Who is lucia micarelli dating
Since then, her profile has continued to soar—she has been the featured violinist during tours with the Trans-Siberian Orchestra, Josh Groban, Chris Botti, and Barbara Streisand; released two solo albums; and starred as “Annie” in HBO’s critically acclaimed series, “Treme.” Lucia will take you on an eclectic journey through her many musical influences—from classical to jazz to traditional fiddle music and Americana.
Born in Queens, New York, of Italian and Korean heritage, Micarelli began playing the violin at the age of three and played her first concert with an orchestra at six years old.
Lucia: Well, there was another thing: on the Fourth of July, I tripped and landed on a wine glass — I cut my left hand open, severed a couple of nerves, and didn't know how soon I'd be able to professionally play the violin again. With regard to real life, though, I've been blown away. She's a twenty-two-year-old girl and she's in this relationship and it feels like it's one of her first real relationships. But I think David, in addition to being an incredibly talented writer, is really good at putting together great teams. Everyone is really good at what they do — myself not included (laughs). Well, how much did you know about New Orleans before heading down there?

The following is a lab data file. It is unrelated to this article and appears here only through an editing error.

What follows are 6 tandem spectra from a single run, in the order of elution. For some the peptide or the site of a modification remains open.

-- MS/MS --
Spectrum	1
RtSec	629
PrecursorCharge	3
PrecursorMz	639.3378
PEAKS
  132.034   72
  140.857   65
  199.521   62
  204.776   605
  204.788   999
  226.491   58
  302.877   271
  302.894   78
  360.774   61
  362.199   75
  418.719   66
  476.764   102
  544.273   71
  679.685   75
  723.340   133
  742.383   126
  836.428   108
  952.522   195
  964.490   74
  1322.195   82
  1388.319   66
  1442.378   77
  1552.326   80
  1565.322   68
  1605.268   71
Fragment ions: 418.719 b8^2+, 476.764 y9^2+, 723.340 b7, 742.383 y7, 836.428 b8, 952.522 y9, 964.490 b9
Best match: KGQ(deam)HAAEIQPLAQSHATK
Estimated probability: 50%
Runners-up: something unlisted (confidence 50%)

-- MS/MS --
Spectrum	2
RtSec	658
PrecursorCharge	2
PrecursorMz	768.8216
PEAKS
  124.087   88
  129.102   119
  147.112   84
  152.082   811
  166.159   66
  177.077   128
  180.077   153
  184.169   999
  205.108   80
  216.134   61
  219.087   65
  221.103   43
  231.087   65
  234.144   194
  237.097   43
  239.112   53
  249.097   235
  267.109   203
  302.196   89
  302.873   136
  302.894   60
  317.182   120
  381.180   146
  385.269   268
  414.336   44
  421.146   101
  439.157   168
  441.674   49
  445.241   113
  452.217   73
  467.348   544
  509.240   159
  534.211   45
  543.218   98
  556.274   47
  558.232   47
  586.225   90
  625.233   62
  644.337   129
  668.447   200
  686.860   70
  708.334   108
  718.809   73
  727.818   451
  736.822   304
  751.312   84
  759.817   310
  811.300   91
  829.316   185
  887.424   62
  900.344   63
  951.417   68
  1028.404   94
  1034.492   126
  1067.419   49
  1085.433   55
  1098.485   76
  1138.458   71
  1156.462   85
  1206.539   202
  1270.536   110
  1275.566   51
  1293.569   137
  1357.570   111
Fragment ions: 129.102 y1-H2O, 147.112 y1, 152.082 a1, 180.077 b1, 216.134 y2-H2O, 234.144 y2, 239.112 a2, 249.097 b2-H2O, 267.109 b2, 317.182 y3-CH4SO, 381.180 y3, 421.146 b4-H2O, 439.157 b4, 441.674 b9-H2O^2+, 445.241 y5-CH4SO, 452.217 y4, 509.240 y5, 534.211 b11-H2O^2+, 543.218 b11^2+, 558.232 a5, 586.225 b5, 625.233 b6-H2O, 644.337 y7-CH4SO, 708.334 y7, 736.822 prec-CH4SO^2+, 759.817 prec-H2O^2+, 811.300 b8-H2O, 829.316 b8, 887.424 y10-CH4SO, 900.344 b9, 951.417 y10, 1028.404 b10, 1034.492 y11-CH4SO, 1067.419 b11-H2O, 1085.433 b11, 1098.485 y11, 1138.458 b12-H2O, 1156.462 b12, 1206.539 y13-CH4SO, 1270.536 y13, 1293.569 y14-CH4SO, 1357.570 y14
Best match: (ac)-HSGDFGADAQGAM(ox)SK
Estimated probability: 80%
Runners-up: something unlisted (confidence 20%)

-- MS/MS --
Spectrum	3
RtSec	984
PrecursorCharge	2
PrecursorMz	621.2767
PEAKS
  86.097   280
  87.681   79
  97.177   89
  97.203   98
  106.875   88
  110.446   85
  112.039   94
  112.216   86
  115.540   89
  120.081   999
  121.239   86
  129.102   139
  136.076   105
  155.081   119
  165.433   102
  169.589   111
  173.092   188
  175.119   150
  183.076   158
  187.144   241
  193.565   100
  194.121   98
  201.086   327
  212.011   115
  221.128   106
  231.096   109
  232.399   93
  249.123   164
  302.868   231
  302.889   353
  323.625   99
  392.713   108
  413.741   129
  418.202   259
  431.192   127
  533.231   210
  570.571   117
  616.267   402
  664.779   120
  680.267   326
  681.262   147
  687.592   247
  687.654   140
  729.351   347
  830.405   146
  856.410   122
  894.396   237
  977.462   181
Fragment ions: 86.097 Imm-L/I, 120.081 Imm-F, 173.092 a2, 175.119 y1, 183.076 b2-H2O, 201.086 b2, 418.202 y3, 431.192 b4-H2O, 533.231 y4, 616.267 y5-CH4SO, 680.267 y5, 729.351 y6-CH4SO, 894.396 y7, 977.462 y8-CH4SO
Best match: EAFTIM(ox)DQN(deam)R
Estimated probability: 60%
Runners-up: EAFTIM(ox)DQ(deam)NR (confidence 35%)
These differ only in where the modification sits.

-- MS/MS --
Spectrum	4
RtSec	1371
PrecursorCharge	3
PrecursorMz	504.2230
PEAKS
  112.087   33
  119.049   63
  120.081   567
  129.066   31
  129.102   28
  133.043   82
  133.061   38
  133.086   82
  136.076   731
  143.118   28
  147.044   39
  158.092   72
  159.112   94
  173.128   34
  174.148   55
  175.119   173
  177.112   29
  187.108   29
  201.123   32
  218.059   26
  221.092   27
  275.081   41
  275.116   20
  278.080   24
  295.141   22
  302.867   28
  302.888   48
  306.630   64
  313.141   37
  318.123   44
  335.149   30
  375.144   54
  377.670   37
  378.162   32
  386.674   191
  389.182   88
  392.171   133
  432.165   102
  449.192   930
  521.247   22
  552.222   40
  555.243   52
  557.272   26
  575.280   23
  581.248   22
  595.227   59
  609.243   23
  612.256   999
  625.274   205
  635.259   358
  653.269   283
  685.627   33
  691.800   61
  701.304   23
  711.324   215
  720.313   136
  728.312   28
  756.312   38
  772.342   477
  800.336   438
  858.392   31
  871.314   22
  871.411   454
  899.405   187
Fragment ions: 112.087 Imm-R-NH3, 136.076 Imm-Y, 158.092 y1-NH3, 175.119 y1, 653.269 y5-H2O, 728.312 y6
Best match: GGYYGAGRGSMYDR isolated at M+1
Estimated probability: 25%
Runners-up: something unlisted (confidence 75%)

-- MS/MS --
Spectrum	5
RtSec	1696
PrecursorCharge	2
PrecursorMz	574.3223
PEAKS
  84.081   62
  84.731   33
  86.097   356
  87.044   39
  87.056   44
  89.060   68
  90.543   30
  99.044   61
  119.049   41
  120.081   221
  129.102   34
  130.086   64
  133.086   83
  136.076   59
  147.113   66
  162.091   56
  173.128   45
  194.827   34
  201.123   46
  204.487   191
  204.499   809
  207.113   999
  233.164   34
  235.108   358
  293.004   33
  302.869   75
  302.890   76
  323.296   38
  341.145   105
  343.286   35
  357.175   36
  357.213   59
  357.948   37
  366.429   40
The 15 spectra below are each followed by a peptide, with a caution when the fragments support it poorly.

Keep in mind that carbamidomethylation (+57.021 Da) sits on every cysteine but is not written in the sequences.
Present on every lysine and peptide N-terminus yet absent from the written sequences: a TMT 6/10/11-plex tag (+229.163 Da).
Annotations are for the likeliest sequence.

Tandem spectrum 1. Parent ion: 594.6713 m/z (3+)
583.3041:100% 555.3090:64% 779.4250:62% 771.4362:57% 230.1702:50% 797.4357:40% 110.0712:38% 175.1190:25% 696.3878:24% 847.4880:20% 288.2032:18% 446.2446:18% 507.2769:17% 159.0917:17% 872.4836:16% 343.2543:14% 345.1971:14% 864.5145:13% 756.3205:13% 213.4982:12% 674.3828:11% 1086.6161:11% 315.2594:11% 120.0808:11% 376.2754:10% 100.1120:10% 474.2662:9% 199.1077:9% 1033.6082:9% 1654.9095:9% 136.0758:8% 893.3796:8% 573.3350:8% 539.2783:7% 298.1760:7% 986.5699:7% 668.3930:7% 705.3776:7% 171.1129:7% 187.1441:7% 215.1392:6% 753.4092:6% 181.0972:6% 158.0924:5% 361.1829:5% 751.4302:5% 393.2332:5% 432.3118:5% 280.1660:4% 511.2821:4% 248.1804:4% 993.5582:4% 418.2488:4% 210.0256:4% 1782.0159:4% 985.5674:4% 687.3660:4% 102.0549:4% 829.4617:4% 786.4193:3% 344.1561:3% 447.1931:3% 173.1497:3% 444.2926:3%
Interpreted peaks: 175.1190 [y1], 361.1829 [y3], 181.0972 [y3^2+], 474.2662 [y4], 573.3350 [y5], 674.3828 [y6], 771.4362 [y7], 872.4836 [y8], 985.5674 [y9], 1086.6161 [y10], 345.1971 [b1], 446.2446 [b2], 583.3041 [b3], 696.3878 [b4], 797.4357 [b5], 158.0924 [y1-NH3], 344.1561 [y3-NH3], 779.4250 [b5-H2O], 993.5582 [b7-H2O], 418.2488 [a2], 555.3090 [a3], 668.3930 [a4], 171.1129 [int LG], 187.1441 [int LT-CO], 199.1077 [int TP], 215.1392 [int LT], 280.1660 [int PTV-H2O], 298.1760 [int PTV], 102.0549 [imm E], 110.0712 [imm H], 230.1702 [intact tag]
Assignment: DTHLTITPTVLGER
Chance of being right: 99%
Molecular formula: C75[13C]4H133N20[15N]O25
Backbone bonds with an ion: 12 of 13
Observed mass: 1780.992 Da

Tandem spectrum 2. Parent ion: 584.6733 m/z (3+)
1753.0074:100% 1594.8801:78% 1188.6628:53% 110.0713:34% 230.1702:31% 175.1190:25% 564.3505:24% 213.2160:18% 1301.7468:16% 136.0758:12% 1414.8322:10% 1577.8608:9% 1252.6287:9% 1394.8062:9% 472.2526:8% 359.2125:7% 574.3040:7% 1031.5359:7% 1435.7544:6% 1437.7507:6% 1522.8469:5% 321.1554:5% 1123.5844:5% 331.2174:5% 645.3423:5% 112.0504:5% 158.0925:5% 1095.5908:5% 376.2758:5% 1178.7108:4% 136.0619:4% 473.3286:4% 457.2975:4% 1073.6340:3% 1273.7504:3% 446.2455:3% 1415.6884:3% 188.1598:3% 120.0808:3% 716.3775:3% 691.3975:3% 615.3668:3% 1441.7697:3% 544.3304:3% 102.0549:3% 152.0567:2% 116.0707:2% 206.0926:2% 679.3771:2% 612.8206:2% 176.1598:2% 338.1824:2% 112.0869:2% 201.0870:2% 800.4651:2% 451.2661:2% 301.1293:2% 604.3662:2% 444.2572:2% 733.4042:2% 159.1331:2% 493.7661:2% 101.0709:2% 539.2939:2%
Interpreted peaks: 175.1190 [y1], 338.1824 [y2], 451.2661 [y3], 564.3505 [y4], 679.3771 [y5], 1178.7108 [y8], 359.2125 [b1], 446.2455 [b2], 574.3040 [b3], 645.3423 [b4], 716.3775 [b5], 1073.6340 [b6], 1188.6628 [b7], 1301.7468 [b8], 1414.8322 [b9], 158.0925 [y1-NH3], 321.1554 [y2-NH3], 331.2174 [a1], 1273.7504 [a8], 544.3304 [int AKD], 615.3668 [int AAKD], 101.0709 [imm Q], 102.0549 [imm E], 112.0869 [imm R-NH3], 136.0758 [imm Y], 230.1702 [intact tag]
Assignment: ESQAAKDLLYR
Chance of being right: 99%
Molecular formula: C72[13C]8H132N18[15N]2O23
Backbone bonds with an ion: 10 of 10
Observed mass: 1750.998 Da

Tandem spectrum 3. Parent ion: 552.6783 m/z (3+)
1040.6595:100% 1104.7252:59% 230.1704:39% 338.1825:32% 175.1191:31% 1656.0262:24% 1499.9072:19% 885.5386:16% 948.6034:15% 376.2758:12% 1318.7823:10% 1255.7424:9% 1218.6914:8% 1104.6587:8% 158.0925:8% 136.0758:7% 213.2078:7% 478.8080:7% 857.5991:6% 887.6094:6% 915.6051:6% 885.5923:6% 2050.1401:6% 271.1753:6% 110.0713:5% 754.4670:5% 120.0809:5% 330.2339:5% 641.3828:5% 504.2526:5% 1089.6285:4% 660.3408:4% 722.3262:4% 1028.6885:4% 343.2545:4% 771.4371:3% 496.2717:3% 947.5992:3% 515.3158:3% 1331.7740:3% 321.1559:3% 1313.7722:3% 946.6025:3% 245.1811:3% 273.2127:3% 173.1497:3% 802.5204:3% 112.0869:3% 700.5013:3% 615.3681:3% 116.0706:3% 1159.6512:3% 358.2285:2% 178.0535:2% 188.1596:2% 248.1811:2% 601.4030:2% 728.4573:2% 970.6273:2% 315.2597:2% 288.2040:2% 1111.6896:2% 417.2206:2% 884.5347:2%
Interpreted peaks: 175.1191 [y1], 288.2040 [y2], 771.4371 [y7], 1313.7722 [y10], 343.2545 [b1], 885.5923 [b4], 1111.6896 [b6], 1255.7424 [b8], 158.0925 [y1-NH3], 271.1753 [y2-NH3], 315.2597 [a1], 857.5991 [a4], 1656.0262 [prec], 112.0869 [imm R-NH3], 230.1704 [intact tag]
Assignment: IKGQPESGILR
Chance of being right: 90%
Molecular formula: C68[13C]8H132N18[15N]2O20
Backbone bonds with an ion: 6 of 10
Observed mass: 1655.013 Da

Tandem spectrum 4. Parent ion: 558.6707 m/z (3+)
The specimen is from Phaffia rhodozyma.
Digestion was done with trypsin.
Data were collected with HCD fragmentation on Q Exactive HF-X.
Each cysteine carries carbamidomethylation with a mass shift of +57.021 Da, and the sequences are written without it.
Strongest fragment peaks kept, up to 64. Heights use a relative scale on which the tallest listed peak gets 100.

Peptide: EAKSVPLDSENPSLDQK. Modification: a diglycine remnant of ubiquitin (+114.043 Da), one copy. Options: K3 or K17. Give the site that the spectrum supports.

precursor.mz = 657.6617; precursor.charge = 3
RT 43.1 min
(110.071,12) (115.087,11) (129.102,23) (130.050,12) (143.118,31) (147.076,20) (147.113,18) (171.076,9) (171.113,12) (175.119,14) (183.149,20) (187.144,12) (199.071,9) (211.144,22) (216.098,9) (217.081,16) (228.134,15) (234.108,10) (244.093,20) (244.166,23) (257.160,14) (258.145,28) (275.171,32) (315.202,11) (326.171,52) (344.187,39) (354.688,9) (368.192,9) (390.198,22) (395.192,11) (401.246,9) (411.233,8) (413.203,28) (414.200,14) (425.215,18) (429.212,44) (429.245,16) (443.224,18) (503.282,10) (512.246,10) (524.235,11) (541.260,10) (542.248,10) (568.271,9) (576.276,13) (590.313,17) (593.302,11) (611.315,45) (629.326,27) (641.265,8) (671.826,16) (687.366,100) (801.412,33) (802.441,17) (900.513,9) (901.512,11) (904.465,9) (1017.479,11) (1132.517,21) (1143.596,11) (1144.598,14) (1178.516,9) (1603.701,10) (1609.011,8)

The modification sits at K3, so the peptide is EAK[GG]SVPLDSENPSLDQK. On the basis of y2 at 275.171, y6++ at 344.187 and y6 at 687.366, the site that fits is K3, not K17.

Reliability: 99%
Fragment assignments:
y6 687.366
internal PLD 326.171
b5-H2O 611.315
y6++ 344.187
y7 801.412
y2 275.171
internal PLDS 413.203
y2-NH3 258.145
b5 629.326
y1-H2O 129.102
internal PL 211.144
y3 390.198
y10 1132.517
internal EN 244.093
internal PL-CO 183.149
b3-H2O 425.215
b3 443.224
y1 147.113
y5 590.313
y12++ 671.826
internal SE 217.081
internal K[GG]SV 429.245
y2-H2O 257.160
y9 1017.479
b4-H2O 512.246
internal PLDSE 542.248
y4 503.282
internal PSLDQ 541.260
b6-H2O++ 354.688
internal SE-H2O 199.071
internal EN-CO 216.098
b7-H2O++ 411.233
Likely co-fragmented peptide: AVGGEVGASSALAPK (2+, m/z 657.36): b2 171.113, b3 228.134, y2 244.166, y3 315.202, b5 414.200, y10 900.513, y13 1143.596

Even now, I don't have full feeling in three of my fingers. That's all new, too, so what's it like playing the charming one on a show full of hard-edged, experienced, women? These are real actresses — and I was scared they were all thinking, "Oh, god, she doesn't know what she's doing."ESQ: Did they ask you to take acting lessons? That's the age where people change so much in a short time. What can you see happening in the city as you guys shoot? " I just hope this doesn't turn out like the The Wire where you like some characters and then you're saying, "Great, okay, they're dead." Watch Treme on Sundays, at 9 P. on HBO Get your best wedding suit out of the closet, smear some ketchup on your face, grab a couple of water pistols and bingo, you're John Wick.
Much of the season is filled with horns, southern accents, and Second Line parades, with music echoing in and out of each scene.
Don't worry, it's nothing like Glee: the characters are various and complex, you have to pay attention to understand what's going on, and no, absolutely no teens belting Broadway.